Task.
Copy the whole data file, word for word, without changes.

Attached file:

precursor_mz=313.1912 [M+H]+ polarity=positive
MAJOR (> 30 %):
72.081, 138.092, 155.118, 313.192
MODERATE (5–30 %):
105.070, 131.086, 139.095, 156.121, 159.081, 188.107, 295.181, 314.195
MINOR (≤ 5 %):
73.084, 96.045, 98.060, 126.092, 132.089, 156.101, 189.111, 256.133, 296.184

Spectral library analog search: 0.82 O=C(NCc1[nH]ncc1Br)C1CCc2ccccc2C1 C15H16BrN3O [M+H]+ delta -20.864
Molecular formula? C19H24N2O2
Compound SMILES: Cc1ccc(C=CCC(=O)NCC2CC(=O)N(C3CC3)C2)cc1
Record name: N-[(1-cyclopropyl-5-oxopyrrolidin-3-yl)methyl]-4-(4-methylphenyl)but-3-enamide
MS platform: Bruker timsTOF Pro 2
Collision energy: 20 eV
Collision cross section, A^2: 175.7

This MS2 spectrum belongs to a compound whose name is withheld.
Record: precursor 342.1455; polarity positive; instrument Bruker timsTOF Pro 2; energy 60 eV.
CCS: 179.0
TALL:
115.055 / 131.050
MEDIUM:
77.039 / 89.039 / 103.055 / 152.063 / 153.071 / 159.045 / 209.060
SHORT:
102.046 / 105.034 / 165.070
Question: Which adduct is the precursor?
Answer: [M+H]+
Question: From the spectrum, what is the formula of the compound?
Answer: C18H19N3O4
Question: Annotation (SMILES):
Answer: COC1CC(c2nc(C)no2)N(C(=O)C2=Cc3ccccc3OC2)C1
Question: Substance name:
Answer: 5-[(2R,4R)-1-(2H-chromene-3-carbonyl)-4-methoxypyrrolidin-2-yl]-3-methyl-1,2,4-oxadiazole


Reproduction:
precursor_mz=313.1912 [M+H]+ polarity=positive
MAJOR (> 30 %):
72.081, 138.092, 155.118, 313.192
MODERATE (5–30 %):
105.070, 131.086, 139.095, 156.121, 159.081, 188.107, 295.181, 314.195
MINOR (≤ 5 %):
73.084, 96.045, 98.060, 126.092, 132.089, 156.101, 189.111, 256.133, 296.184

Spectral library analog search: 0.82 O=C(NCc1[nH]ncc1Br)C1CCc2ccccc2C1 C15H16BrN3O [M+H]+ delta -20.864
Molecular formula? C19H24N2O2
Compound SMILES: Cc1ccc(C=CCC(=O)NCC2CC(=O)N(C3CC3)C2)cc1
Record name: N-[(1-cyclopropyl-5-oxopyrrolidin-3-yl)methyl]-4-(4-methylphenyl)but-3-enamide
MS platform: Bruker timsTOF Pro 2
Collision energy: 20 eV
Collision cross section, A^2: 175.7

This MS2 spectrum belongs to a compound whose name is withheld.
Record: precursor 342.1455; polarity positive; instrument Bruker timsTOF Pro 2; energy 60 eV.
CCS: 179.0
TALL:
115.055 / 131.050
MEDIUM:
77.039 / 89.039 / 103.055 / 152.063 / 153.071 / 159.045 / 209.060
SHORT:
102.046 / 105.034 / 165.070
Question: Which adduct is the precursor?
Answer: [M+H]+
Question: From the spectrum, what is the formula of the compound?
Answer: C18H19N3O4
Question: Annotation (SMILES):
Answer: COC1CC(c2nc(C)no2)N(C(=O)C2=Cc3ccccc3OC2)C1
Question: Substance name:
Answer: 5-[(2R,4R)-1-(2H-chromene-3-carbonyl)-4-methoxypyrrolidin-2-yl]-3-methyl-1,2,4-oxadiazole